On June 13, the U.S. Embassy in Brunei Darussalam hosted a special screening of the movie ‘Man of Steel‘ at Times Cineplex in Berakas. The event, themed “Creative Industries and Intellectual Property Rights” aimed to raise public awareness regarding the importance of intellectual property rights (IPR). Protecting IPR promotes innovation and ensures artists are fairly compensated for their works, which inspire us and enrich our daily lives. The event was attended by almost 200 guests including Motion Picture Association-International (MPA-I)’s Commercial Executive for the Asia-Pacific Farina Yusof, government officials, students, local artists from the creative industry, and members of the media community.
U.S. Ambassador to Brunei Darussalam Daniel Shields said, ‘The United States and Brunei place a high value on innovation and creativity, and we both see the importance of protecting original work. It is encouraging to see the progress made this year alone in the ongoing efforts to fight piracy and raise awareness among the public and youth.”
“I would also like to take the opportunity to thank the Motion Picture Association – International for supporting this event,” Ambassador Shields continued.
Brunei Darussalam was recently removed from the ‘Special 301 Watch List,’ which is the result of an annual U.S. Trade Representative review of the state of intellectual property rights (IPR) protection and enforcement in trading partners around world.
Remarks by Farina Yusof Commercial Executive, Asia-Pacific,
Motion Picture Association-International (MAP-I)
On behalf of the Motion Picture Association, it is a pleasure to be here this afternoon in such esteemed company for such a worthy cause. I would like to thank Ambassador Shields and his team for hosting this screening of “Man of Steel”.
Today’s event provides a great opportunity to come together to acknowledge the originality and creativity of filmmakers. The creative work of filmmakers entertains us, educates us and enriches us through the most powerful story telling medium the world has ever known. Cinema takes us to new worlds -sometimes to the corners of our globe which we’ve yet to experience; and at other times to fantastic worlds of the imagination.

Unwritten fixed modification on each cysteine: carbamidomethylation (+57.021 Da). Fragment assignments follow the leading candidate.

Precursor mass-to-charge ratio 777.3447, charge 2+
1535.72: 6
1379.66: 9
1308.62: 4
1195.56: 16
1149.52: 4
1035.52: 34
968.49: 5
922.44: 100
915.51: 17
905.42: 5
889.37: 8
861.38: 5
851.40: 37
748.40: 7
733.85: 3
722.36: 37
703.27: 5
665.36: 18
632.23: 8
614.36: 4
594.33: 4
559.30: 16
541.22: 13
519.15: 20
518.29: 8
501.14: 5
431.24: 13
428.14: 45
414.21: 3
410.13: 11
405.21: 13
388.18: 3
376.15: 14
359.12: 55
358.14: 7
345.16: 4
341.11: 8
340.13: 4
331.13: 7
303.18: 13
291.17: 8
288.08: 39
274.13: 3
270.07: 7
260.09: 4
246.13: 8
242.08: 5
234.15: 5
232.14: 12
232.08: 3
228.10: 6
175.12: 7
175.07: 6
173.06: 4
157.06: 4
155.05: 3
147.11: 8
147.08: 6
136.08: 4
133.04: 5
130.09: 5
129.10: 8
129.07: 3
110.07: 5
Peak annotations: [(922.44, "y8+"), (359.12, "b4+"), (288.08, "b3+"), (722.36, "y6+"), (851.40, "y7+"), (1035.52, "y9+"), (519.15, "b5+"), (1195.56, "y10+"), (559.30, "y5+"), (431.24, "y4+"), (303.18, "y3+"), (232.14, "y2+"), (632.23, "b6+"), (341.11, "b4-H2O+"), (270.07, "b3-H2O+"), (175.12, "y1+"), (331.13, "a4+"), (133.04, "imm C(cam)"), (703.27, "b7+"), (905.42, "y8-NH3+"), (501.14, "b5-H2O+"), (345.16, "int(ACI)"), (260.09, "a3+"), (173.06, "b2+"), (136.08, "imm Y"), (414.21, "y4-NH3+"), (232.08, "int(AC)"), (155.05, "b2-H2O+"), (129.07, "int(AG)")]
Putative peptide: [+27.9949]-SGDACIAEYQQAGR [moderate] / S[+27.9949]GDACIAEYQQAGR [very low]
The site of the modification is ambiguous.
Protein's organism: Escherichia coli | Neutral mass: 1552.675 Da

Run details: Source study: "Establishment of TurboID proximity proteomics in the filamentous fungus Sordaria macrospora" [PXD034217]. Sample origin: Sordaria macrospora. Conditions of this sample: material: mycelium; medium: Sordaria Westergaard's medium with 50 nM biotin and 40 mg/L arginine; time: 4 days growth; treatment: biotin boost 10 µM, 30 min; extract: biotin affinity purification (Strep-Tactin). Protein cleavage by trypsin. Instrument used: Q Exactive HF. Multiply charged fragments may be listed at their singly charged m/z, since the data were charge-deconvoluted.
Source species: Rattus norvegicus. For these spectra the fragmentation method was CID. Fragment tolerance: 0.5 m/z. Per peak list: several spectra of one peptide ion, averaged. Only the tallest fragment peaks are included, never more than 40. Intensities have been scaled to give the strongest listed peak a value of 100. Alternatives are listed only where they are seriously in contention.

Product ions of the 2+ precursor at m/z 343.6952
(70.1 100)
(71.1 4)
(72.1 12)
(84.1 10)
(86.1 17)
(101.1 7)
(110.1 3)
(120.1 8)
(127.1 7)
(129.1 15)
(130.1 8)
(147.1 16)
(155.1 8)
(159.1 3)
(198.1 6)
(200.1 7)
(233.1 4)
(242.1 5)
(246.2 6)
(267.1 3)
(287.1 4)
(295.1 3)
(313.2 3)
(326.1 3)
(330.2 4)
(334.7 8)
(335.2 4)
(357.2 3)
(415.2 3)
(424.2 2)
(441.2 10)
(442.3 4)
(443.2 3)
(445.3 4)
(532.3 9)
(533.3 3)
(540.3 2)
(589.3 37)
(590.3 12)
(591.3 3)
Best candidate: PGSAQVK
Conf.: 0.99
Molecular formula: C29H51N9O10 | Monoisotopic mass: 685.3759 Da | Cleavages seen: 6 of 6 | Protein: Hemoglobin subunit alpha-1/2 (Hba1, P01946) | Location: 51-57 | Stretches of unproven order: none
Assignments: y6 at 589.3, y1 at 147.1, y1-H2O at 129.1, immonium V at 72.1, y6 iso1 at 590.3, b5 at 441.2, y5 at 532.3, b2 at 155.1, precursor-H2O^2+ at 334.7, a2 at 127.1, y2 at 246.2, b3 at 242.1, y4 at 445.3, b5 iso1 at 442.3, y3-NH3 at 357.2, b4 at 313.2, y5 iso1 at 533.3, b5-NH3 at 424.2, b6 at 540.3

We owe it to the creative generations of today and of tomorrow to appreciate their work for the value it adds to our day to day lives. It is important to raise awareness about the value of creativity and intellectual property, and the need to provide the best possible environment to protect it. In this regard, Brunei has shown significant progress in enhancing its status as a supporter of intellectual property rights with its recent removal from the USTR Special 301 Watch List.
We are all the stakeholders of intellectual property within our communities, and therefore we should work together to value and protect that IP. And as stakeholders, we share a common goal of providing a legitimate marketplace for films and other creative works to flourish.
Our business is ultimately a creative business, which relies on being able to take great ideas, turn them into films or television shows, and find ways of getting them in front of audiences.
Every step of that process requires thought, imagination and talent. We probably take it all for granted when we’re here in the theatre, planted in comfy chairs in front of a big screen and munching popcorn, but every second of movie footage that we’re enjoying requires a tremendous amount of time, effort and coordination to make it happen.
Filmmakers are tremendously talented and hardworking, but unfortunately they are not supermen. They can’t use kryptonite to prevent their valuable work from being taken without their permission. They could certainly use us mere mortals to do our part by choosing to view films the right way -at the cinema, on TV or DVD. or via legitimate online platforms.
Moviemaking is truly inspired by creativity and innovation, but we need to protect it, in order to continue creating it and enjoying it. As MPA’s former chairman the late Jack Valenti famously said -“If you can’t protect what you own, you don’t own anything.”